Baker recorded a career-best throw of 178-1 to place first and earn a spot for Team USA at the World Junior Outdoor championships in Tampere, Finland in mid-July. The throw is nearly 10 feet further than the 168-8 that Baker recorded in setting the all-time state record in Kansas and winning the class 6A state title three weeks ago.
But it was Logue who was a show-stopper on the track, first winning a dramatic three-way battle in the 5000 meters against two girls she's very familiar with.
Emily Venters, a freshman at Boise State who won five Kansas state titles for Lawrence Free State, placed second in the 5000, just ahead of Iowa State freshman Amanda Vestri, who is Logue's college teammate and roommate.
The three runners easily pulled away from the field by the first mile, running a solid pace despite hot, humid conditions. Logue built about a seven second advantage with about a half mile to go, and then Vestri took a commanding four-second lead over Venters with one lap remaining.
But with just over 200 to go, Venters begin a wicked charge to the finish, making up the four-second deficit to nip Vestri by about one-half second and earn the second slot on Team USA into the World Junior Championships.
As it turned out, however, Logue later won the 3000 meters, and announced that she would be giving up her spot in the 5000 meters so that Vestri - her college roommate - could go to Finland, as well.
Logue's winning time in the 5000 was 16:15.47, followed by Venters at 16:19.22 and Vestri at 16:19.83. They were more than 40 seconds ahead of the fourth place finisher.
The next day, Logue won another battle, this time against a pair of current high school standouts. Logue finished in 9:34.72 to edge London Culbreath of McKinney North (McKinney, Texas), who was second in 9:36.77, and Katelynne Hart of Glenbard West (Glen Ellyn, Illinois), who was third at 9:37.90.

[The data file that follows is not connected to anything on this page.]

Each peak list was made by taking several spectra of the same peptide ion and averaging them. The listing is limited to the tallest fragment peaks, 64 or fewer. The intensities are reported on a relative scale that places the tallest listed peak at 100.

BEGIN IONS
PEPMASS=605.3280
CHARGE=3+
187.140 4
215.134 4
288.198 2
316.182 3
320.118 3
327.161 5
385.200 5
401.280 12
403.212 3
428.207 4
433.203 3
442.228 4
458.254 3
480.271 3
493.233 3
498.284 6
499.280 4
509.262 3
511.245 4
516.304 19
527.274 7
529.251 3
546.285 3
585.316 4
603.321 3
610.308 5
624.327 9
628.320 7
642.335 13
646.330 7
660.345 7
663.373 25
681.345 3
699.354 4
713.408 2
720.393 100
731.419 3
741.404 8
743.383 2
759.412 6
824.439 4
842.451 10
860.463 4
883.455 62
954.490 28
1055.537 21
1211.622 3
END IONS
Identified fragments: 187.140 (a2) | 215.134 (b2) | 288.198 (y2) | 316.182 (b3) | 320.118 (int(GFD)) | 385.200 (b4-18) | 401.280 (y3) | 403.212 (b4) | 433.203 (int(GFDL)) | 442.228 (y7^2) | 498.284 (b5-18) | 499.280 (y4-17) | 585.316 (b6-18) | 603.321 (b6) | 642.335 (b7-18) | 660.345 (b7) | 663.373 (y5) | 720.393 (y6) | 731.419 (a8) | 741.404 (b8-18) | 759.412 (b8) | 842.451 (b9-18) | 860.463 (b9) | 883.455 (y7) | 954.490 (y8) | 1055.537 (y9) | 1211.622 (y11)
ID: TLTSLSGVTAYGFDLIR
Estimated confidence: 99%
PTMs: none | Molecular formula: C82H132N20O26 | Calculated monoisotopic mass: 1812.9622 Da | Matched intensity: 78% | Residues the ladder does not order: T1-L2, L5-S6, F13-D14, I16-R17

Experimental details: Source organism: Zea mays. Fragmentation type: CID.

Sierra Mortensen of Washburn University, a high school standout at Maize South, placed eighth in the women's 3000 with a time of 10:42.44.
The USATF Junior Outdoor Track and Field Championships are for athletes under the age of 20, and typically attract many of the country's top college freshmen and high schoolers.
The IAAF World Junior Outdoor Track and Field Championships will be held in Tampere, Finland from July 10-15.
Also at the USATF junior championships last weekend:
University of Kansas signee Zachary Bradford of
Bloomington, Illinois won the national title in the men's pole vault, clearing
18-2 1/2. His future teammate, Kyle Rogers, a freshman at KU this past school
year, was fifth with a vault of 16-4 3/4.
Wichita State's Taran Taylor launched the
javelin 233-2 on his first throw of the competition, and it held up as the
winning throw. He'll be joined at the World Junior championships by teammate
Rayvon Allen, who leaped 24-10 for second place in the long jump.
Also from Wichita State, Ben Flowers was fifth
in the 5000 (15:01.69); and Grant Downes was ninth in the decathlon (6422 points).
Taylor Latimer of Kansas State placed fifth in
the shot put (49-2 1/2) and 14th in the discus (146-8). Latimer was a two-time
Kansas discus champion and one-time shot put champion for Valley Center during
her prep years.
Another Kansas State athlete, Cara Melgares,
placed fifth in the 3000 meter steeplechase, battling a tough field and hot
conditions to finish in 10:57.35. Melgares was a 15-time state medalist as a
prepster for Manhattan.
Kyler True, an 11-time Kansas high school state
champion for Olpe, placed ninth in the men's 1500 meter run with a time of
3:59.07. True, who ran his freshman season at Oklahoma State University,
recently decided to transfer to the University of Kansas, where he will sit out
a year due to NCAA transfer rules and be eligible to compete for the Jayhawks
in the 2019-2020 season.
Haven Lander of Pittsburg State cleared 12-3 1/2
to finish 10th in the women's pole vault.
· Richard Newman of the Northeast Kansas Track Club placed seventh in the men's high jump at 6-8 3/4. Newman was a standout at Topeka High, and most recently competed for Hutchinson Community College this past spring. He was the NJCAA Division I Outdoor national champion in the high jump, clearing a career-best 7-3 in winning the junior college national title.